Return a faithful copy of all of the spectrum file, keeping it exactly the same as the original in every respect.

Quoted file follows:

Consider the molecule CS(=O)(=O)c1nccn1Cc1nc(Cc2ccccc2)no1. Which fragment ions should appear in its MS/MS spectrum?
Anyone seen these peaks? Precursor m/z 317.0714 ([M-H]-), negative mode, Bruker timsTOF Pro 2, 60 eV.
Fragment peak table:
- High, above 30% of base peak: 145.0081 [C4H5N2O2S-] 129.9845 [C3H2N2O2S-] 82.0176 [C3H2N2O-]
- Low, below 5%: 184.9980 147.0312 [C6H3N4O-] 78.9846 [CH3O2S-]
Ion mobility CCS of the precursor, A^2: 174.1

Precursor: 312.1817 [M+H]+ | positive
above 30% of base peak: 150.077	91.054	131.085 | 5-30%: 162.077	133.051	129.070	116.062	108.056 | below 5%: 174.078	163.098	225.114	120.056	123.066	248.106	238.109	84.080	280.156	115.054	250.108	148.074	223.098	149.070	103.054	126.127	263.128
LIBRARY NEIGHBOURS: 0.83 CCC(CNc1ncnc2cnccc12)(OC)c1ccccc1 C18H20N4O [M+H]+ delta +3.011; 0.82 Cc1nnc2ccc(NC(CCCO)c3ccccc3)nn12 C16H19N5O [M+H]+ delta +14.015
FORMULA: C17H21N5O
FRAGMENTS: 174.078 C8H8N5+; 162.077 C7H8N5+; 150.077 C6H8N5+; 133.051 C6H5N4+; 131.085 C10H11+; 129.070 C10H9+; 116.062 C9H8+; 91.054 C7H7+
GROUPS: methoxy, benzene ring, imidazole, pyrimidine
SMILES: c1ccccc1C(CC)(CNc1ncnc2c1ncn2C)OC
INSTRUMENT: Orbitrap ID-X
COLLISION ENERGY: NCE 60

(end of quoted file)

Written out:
Consider the molecule CS(=O)(=O)c1nccn1Cc1nc(Cc2ccccc2)no1. Which fragment ions should appear in its MS/MS spectrum?
Anyone seen these peaks? Precursor m/z 317.0714 ([M-H]-), negative mode, Bruker timsTOF Pro 2, 60 eV.
Fragment peak table:
- High, above 30% of base peak: 145.0081 [C4H5N2O2S-] 129.9845 [C3H2N2O2S-] 82.0176 [C3H2N2O-]
- Low, below 5%: 184.9980 147.0312 [C6H3N4O-] 78.9846 [CH3O2S-]
Ion mobility CCS of the precursor, A^2: 174.1

Precursor: 312.1817 [M+H]+ | positive
above 30% of base peak: 150.077	91.054	131.085 | 5-30%: 162.077	133.051	129.070	116.062	108.056 | below 5%: 174.078	163.098	225.114	120.056	123.066	248.106	238.109	84.080	280.156	115.054	250.108	148.074	223.098	149.070	103.054	126.127	263.128
LIBRARY NEIGHBOURS: 0.83 CCC(CNc1ncnc2cnccc12)(OC)c1ccccc1 C18H20N4O [M+H]+ delta +3.011; 0.82 Cc1nnc2ccc(NC(CCCO)c3ccccc3)nn12 C16H19N5O [M+H]+ delta +14.015
FORMULA: C17H21N5O
FRAGMENTS: 174.078 C8H8N5+; 162.077 C7H8N5+; 150.077 C6H8N5+; 133.051 C6H5N4+; 131.085 C10H11+; 129.070 C10H9+; 116.062 C9H8+; 91.054 C7H7+
GROUPS: methoxy, benzene ring, imidazole, pyrimidine
SMILES: c1ccccc1C(CC)(CNc1ncnc2c1ncn2C)OC
INSTRUMENT: Orbitrap ID-X
COLLISION ENERGY: NCE 60